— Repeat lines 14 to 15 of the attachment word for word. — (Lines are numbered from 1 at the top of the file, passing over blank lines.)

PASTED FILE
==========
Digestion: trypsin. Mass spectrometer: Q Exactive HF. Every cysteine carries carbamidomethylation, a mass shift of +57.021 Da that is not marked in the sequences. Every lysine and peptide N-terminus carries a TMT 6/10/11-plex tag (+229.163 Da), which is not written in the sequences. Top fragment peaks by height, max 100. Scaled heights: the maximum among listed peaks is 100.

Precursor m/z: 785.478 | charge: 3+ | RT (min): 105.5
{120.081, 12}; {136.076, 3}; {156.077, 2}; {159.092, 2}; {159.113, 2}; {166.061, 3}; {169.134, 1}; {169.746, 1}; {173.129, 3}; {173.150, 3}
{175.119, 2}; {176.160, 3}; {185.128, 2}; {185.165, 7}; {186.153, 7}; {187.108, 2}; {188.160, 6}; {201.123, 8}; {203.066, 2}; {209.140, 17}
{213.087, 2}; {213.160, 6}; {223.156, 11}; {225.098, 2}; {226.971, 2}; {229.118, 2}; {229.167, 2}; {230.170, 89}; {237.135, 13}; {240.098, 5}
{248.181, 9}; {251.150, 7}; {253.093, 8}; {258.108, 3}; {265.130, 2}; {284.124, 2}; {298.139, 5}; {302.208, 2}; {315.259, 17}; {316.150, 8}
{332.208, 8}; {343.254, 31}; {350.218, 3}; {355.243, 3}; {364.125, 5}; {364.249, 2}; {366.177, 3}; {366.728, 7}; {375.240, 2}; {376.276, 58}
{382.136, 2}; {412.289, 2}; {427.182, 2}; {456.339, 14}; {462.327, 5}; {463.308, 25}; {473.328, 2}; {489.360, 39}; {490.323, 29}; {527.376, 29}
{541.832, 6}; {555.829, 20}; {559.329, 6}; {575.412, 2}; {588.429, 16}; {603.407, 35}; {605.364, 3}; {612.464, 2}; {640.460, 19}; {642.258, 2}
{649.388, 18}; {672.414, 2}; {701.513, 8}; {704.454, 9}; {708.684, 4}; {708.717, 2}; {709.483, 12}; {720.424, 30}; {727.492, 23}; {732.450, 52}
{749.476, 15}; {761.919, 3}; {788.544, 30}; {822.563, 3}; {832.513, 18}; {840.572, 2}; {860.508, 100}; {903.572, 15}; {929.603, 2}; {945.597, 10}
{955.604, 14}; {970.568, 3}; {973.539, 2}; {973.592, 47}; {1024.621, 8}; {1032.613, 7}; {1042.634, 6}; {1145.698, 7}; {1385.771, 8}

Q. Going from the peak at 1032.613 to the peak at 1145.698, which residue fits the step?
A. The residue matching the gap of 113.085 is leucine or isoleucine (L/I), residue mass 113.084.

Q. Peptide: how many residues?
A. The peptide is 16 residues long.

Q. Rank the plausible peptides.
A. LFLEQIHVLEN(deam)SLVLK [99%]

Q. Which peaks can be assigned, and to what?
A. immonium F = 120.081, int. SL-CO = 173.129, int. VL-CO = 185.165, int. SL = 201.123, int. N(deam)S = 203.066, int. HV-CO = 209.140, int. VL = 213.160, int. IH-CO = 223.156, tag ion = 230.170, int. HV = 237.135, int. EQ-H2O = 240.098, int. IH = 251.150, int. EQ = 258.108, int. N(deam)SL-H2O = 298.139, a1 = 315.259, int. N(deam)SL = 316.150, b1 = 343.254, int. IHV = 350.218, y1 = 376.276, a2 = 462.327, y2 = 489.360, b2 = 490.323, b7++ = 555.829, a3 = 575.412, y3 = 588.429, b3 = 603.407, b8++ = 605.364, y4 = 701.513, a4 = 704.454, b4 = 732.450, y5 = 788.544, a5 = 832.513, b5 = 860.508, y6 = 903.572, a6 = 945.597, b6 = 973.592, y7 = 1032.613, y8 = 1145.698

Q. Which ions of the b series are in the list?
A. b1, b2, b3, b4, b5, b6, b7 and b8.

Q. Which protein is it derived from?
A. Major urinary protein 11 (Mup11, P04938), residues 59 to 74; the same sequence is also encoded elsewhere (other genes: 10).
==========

A. The residue matching the gap of 113.085 is leucine or isoleucine (L/I), residue mass 113.084.

Q. Peptide: how many residues?